Winter retired from the army in 1924. In the 1920s Winter joined the directorship of the burgeoning but badly managed British Fascisti, which held several massive rallies (12,000 at one) in the London Parks, their followers being mainly women, ex suffragette types as The Times reported.[citation needed] Winter may have been an agent provocateur.[citation needed]

The director was Brigadier General Robert Byron Drury Blakeney ex Royal Engineers who was in part responsible for the birth of the extremist Imperial Fascist League. Through mismanagement and scandal the BF faded into obscurity in the late 1920s and membership was swallowed up by other fascist movements. In his book Winter makes virtually no mention of this period, perhaps under the Official Secrets Act. After the financial demise of the BF, he apparently took no further part in Fascist politics.

In 1940 at the age of 65, he offered his services to the Finnish Army, in their defence against Communist Russia. He was honoured for his service—certificates can be seen in his personal collection in the Imperial War Museum. He was a master of five Russo-Slavic languages and was a chain smoker. His obituary read that he neither feared God nor man, (Times Obits) and he boasted of having been cleared of manslaughter in his student youth, in an incident when a man was struck on a river with a rowing oar whilst attacking Winter.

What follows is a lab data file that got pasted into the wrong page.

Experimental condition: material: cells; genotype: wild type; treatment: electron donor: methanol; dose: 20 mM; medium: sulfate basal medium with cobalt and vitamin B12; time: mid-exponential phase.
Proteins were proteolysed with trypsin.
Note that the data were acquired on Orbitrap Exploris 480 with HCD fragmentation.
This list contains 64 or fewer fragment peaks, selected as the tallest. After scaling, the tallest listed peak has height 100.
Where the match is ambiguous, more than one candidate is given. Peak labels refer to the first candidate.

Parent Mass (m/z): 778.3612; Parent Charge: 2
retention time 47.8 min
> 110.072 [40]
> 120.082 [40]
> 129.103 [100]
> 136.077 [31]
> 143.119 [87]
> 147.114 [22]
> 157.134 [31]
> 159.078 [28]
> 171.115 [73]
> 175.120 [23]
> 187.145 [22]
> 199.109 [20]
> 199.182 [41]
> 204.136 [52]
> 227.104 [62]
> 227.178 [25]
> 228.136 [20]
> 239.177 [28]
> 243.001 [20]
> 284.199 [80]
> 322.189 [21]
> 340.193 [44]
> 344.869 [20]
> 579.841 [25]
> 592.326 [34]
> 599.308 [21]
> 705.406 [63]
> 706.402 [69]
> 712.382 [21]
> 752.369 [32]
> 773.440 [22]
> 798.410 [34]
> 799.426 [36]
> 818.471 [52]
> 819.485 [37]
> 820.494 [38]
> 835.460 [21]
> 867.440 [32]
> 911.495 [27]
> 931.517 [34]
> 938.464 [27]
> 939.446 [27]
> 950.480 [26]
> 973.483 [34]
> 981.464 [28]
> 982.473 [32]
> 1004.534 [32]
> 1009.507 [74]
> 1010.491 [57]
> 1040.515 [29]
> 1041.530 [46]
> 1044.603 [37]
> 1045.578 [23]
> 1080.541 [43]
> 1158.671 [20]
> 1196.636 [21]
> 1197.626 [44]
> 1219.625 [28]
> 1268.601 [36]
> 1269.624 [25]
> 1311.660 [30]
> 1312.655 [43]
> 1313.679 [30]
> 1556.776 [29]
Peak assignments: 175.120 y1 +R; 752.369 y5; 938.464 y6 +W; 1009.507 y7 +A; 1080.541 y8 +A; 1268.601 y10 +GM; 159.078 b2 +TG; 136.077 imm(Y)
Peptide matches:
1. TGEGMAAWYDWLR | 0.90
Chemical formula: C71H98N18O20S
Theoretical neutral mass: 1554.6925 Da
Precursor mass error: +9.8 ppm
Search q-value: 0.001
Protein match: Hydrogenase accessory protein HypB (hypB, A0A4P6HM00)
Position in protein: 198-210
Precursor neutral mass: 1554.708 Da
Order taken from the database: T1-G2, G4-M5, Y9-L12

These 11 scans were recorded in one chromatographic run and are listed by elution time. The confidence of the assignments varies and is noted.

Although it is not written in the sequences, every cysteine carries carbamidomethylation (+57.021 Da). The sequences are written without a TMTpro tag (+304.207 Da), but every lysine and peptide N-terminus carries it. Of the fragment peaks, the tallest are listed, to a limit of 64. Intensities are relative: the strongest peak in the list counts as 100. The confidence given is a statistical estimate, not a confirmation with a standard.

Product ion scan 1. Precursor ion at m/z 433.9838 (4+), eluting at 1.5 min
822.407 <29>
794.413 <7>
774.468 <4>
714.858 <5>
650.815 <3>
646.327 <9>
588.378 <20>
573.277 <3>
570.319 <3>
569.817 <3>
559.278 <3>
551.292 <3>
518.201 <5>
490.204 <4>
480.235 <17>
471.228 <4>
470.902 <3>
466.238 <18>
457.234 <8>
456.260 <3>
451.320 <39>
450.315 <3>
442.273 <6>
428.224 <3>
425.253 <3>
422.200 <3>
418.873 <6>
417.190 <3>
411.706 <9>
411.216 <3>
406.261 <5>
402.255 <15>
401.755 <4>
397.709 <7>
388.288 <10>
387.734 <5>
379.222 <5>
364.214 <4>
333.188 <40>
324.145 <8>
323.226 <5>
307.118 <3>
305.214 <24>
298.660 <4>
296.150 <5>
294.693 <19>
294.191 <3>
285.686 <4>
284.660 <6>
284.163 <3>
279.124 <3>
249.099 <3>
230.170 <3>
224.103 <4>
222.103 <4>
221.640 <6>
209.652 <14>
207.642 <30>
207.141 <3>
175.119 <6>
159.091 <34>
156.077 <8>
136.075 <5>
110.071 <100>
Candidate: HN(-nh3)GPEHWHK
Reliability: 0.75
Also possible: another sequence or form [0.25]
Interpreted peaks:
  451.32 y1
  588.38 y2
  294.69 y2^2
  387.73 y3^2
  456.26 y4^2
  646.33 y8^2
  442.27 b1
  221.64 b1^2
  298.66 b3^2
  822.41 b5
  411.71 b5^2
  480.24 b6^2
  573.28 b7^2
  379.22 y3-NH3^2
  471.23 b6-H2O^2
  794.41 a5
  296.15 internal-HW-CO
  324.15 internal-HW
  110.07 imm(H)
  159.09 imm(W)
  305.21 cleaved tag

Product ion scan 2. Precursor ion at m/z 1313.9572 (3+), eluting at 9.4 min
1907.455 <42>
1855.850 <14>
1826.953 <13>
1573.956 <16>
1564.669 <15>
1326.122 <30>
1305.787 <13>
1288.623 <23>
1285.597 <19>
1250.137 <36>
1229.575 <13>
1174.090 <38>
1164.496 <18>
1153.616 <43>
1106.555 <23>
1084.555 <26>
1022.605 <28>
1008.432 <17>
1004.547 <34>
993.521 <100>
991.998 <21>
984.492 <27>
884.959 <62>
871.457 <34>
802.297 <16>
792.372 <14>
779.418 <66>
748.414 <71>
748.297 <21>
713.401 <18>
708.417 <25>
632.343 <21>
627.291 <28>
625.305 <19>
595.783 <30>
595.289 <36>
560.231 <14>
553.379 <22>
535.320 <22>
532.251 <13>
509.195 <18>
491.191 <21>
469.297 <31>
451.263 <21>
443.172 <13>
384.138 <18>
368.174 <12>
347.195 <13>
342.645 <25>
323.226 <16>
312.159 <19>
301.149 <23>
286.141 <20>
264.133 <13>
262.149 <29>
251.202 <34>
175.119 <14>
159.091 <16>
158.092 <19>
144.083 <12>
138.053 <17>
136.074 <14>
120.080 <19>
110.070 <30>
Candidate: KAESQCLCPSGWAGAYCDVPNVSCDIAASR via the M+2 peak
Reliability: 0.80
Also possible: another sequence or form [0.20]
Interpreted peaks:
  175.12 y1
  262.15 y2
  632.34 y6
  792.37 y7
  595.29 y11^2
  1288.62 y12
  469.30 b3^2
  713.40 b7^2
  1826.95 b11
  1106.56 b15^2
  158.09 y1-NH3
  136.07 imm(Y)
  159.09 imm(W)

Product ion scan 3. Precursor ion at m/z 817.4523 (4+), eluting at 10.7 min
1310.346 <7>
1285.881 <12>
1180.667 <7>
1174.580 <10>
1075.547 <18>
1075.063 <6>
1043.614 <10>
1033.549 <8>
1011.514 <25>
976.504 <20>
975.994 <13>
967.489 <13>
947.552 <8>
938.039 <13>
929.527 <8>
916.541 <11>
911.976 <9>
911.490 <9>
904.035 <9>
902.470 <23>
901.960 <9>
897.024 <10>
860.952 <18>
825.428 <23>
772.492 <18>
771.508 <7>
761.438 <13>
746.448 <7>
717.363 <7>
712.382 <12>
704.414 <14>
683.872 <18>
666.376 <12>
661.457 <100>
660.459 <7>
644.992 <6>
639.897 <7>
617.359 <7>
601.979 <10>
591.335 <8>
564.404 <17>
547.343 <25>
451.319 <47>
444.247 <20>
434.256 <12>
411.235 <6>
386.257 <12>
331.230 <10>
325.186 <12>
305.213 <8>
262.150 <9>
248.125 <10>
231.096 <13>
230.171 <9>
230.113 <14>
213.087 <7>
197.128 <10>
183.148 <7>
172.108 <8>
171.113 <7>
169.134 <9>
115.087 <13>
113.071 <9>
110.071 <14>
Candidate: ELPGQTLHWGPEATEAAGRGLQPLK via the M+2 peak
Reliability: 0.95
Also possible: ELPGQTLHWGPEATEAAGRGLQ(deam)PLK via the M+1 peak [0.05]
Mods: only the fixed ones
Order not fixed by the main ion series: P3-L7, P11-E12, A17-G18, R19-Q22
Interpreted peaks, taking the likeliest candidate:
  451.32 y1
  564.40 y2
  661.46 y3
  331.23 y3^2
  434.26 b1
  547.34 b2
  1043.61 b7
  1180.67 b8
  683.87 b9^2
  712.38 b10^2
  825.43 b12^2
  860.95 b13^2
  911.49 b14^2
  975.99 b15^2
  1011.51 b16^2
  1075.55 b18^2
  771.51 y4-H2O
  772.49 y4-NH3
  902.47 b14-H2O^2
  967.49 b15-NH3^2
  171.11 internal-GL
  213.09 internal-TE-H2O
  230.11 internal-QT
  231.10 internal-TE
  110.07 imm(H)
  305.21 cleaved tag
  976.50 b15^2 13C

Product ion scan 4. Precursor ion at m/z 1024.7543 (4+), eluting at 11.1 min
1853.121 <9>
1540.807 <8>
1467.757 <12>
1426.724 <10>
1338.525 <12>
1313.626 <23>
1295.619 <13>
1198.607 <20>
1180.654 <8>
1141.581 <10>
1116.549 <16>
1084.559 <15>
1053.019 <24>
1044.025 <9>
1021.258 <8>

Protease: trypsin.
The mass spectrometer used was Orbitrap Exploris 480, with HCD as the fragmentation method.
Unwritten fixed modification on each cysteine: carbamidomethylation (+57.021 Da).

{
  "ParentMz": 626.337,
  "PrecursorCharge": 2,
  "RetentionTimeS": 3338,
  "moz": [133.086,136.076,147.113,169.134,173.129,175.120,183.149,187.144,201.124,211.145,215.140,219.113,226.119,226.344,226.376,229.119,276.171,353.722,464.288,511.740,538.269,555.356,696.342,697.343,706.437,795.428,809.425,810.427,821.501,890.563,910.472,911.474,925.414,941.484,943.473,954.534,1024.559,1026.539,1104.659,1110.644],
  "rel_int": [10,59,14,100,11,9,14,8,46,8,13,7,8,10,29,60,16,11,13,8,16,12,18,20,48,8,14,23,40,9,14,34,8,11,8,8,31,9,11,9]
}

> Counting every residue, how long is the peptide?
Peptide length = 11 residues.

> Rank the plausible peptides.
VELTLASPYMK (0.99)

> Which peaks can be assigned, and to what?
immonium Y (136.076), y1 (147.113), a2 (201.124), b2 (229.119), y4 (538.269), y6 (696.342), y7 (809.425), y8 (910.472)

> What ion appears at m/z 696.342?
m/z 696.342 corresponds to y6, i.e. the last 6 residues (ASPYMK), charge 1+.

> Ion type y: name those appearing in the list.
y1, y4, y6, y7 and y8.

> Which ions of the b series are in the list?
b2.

• Winter's Tale, An Autobiography, Richards Press: London, 1955


  1. ^ (Sturgis papers)
  2. ^ P Hart (ed.), Narratives; British Intelligence in Ireland 1920–1921; The Final Reports.
  3. ^ T Ryle Dwyer, Michael Collins's Intelligence Operations
  4. ^ Frank Percy Crozier, Ireland Forever
  5. ^ Peter Hart (ed.), Narratives; British Intelligence in Ireland 1920–1921; The Final Reports.